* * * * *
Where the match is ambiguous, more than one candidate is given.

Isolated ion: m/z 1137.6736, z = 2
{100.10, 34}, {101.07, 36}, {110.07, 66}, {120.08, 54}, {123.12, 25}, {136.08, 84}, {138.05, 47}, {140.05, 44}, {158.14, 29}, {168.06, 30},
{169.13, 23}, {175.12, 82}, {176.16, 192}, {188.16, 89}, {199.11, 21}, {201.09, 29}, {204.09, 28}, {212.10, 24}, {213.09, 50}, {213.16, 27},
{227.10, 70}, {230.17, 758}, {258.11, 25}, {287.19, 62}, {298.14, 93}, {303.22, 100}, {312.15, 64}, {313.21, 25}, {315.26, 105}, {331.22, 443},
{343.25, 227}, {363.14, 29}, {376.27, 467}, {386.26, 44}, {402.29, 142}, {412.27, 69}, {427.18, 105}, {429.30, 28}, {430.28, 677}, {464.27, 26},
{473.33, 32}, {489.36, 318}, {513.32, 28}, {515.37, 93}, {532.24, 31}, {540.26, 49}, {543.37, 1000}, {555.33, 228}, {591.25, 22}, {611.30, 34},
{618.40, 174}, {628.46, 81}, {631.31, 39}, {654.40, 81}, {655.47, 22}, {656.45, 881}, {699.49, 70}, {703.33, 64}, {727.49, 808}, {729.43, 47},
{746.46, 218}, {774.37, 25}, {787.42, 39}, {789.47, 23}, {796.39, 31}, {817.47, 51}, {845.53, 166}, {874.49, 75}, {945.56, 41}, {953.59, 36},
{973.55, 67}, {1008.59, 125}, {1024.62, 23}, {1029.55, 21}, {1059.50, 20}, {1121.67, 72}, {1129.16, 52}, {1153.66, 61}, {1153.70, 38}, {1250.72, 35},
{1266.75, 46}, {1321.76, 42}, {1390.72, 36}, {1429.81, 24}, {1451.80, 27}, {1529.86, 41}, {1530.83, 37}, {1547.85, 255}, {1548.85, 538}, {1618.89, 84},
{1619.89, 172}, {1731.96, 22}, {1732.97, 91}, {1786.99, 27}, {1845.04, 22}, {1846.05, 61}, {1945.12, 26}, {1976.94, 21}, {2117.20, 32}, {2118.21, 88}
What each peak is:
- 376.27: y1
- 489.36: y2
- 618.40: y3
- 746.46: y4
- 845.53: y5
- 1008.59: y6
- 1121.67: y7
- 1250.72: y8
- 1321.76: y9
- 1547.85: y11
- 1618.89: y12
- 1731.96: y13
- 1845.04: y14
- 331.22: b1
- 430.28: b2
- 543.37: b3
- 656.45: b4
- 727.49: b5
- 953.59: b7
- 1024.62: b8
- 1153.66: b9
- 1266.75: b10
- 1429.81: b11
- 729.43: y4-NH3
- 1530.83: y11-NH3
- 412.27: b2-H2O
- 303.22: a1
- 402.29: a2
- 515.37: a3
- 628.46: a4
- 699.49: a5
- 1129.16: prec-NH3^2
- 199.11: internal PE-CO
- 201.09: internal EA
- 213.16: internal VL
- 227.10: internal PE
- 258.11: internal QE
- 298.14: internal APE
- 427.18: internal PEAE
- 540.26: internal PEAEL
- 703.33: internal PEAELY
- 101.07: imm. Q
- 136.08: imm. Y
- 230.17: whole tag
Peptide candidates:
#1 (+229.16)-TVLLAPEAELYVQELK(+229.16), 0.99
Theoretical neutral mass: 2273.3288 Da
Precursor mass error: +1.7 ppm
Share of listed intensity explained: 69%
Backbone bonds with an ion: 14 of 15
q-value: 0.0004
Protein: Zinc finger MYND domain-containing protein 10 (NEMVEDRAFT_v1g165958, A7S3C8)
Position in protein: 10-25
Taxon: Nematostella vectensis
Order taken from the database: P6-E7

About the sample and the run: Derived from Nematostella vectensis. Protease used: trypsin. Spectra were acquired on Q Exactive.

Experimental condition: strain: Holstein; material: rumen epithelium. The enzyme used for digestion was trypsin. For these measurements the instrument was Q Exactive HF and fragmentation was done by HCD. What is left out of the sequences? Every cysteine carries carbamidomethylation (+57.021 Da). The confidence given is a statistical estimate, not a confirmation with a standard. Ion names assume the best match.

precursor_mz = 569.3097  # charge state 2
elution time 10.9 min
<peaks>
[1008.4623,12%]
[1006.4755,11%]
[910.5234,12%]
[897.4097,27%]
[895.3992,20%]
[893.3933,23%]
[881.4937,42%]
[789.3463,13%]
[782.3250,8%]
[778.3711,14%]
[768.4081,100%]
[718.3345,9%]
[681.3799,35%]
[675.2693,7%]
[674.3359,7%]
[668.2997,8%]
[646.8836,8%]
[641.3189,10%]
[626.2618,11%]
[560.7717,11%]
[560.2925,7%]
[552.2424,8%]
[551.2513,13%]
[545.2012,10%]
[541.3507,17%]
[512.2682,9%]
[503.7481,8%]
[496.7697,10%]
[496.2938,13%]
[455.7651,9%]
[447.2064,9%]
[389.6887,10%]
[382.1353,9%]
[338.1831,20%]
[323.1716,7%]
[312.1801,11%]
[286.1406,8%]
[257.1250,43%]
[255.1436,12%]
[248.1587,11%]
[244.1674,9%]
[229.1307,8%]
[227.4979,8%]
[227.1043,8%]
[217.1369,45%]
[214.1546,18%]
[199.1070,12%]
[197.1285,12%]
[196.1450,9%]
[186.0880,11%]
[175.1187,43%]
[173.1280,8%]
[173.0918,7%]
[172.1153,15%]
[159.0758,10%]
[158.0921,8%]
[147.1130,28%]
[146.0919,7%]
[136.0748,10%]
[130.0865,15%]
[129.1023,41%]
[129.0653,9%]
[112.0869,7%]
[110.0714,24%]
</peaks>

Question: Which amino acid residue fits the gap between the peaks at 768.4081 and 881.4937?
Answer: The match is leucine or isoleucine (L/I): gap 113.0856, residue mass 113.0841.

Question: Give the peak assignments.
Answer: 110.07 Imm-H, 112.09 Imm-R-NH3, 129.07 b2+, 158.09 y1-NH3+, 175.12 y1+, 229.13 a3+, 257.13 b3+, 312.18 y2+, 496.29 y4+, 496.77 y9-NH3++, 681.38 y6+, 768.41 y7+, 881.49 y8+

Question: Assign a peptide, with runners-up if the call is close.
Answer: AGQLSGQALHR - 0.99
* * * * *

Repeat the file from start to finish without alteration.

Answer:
Where the match is ambiguous, more than one candidate is given.

Isolated ion: m/z 1137.6736, z = 2
{100.10, 34}, {101.07, 36}, {110.07, 66}, {120.08, 54}, {123.12, 25}, {136.08, 84}, {138.05, 47}, {140.05, 44}, {158.14, 29}, {168.06, 30},
{169.13, 23}, {175.12, 82}, {176.16, 192}, {188.16, 89}, {199.11, 21}, {201.09, 29}, {204.09, 28}, {212.10, 24}, {213.09, 50}, {213.16, 27},
{227.10, 70}, {230.17, 758}, {258.11, 25}, {287.19, 62}, {298.14, 93}, {303.22, 100}, {312.15, 64}, {313.21, 25}, {315.26, 105}, {331.22, 443},
{343.25, 227}, {363.14, 29}, {376.27, 467}, {386.26, 44}, {402.29, 142}, {412.27, 69}, {427.18, 105}, {429.30, 28}, {430.28, 677}, {464.27, 26},
{473.33, 32}, {489.36, 318}, {513.32, 28}, {515.37, 93}, {532.24, 31}, {540.26, 49}, {543.37, 1000}, {555.33, 228}, {591.25, 22}, {611.30, 34},
{618.40, 174}, {628.46, 81}, {631.31, 39}, {654.40, 81}, {655.47, 22}, {656.45, 881}, {699.49, 70}, {703.33, 64}, {727.49, 808}, {729.43, 47},
{746.46, 218}, {774.37, 25}, {787.42, 39}, {789.47, 23}, {796.39, 31}, {817.47, 51}, {845.53, 166}, {874.49, 75}, {945.56, 41}, {953.59, 36},
{973.55, 67}, {1008.59, 125}, {1024.62, 23}, {1029.55, 21}, {1059.50, 20}, {1121.67, 72}, {1129.16, 52}, {1153.66, 61}, {1153.70, 38}, {1250.72, 35},
{1266.75, 46}, {1321.76, 42}, {1390.72, 36}, {1429.81, 24}, {1451.80, 27}, {1529.86, 41}, {1530.83, 37}, {1547.85, 255}, {1548.85, 538}, {1618.89, 84},
{1619.89, 172}, {1731.96, 22}, {1732.97, 91}, {1786.99, 27}, {1845.04, 22}, {1846.05, 61}, {1945.12, 26}, {1976.94, 21}, {2117.20, 32}, {2118.21, 88}
What each peak is:
- 376.27: y1
- 489.36: y2
- 618.40: y3
- 746.46: y4
- 845.53: y5
- 1008.59: y6
- 1121.67: y7
- 1250.72: y8
- 1321.76: y9
- 1547.85: y11
- 1618.89: y12
- 1731.96: y13
- 1845.04: y14
- 331.22: b1
- 430.28: b2
- 543.37: b3
- 656.45: b4
- 727.49: b5
- 953.59: b7
- 1024.62: b8
- 1153.66: b9
- 1266.75: b10
- 1429.81: b11
- 729.43: y4-NH3
- 1530.83: y11-NH3
- 412.27: b2-H2O
- 303.22: a1
- 402.29: a2
- 515.37: a3
- 628.46: a4
- 699.49: a5
- 1129.16: prec-NH3^2
- 199.11: internal PE-CO
- 201.09: internal EA
- 213.16: internal VL
- 227.10: internal PE
- 258.11: internal QE
- 298.14: internal APE
- 427.18: internal PEAE
- 540.26: internal PEAEL
- 703.33: internal PEAELY
- 101.07: imm. Q
- 136.08: imm. Y
- 230.17: whole tag
Peptide candidates:
#1 (+229.16)-TVLLAPEAELYVQELK(+229.16), 0.99
Theoretical neutral mass: 2273.3288 Da
Precursor mass error: +1.7 ppm
Share of listed intensity explained: 69%
Backbone bonds with an ion: 14 of 15
q-value: 0.0004
Protein: Zinc finger MYND domain-containing protein 10 (NEMVEDRAFT_v1g165958, A7S3C8)
Position in protein: 10-25
Taxon: Nematostella vectensis
Order taken from the database: P6-E7

About the sample and the run: Derived from Nematostella vectensis. Protease used: trypsin. Spectra were acquired on Q Exactive.

Experimental condition: strain: Holstein; material: rumen epithelium. The enzyme used for digestion was trypsin. For these measurements the instrument was Q Exactive HF and fragmentation was done by HCD. What is left out of the sequences? Every cysteine carries carbamidomethylation (+57.021 Da). The confidence given is a statistical estimate, not a confirmation with a standard. Ion names assume the best match.

precursor_mz = 569.3097  # charge state 2
elution time 10.9 min
<peaks>
[1008.4623,12%]
[1006.4755,11%]
[910.5234,12%]
[897.4097,27%]
[895.3992,20%]
[893.3933,23%]
[881.4937,42%]
[789.3463,13%]
[782.3250,8%]
[778.3711,14%]
[768.4081,100%]
[718.3345,9%]
[681.3799,35%]
[675.2693,7%]
[674.3359,7%]
[668.2997,8%]
[646.8836,8%]
[641.3189,10%]
[626.2618,11%]
[560.7717,11%]
[560.2925,7%]
[552.2424,8%]
[551.2513,13%]
[545.2012,10%]
[541.3507,17%]
[512.2682,9%]
[503.7481,8%]
[496.7697,10%]
[496.2938,13%]
[455.7651,9%]
[447.2064,9%]
[389.6887,10%]
[382.1353,9%]
[338.1831,20%]
[323.1716,7%]
[312.1801,11%]
[286.1406,8%]
[257.1250,43%]
[255.1436,12%]
[248.1587,11%]
[244.1674,9%]
[229.1307,8%]
[227.4979,8%]
[227.1043,8%]
[217.1369,45%]
[214.1546,18%]
[199.1070,12%]
[197.1285,12%]
[196.1450,9%]
[186.0880,11%]
[175.1187,43%]
[173.1280,8%]
[173.0918,7%]
[172.1153,15%]
[159.0758,10%]
[158.0921,8%]
[147.1130,28%]
[146.0919,7%]
[136.0748,10%]
[130.0865,15%]
[129.1023,41%]
[129.0653,9%]
[112.0869,7%]
[110.0714,24%]
</peaks>

Question: Which amino acid residue fits the gap between the peaks at 768.4081 and 881.4937?
Answer: The match is leucine or isoleucine (L/I): gap 113.0856, residue mass 113.0841.

Question: Give the peak assignments.
Answer: 110.07 Imm-H, 112.09 Imm-R-NH3, 129.07 b2+, 158.09 y1-NH3+, 175.12 y1+, 229.13 a3+, 257.13 b3+, 312.18 y2+, 496.29 y4+, 496.77 y9-NH3++, 681.38 y6+, 768.41 y7+, 881.49 y8+

Question: Assign a peptide, with runners-up if the call is close.
Answer: AGQLSGQALHR - 0.99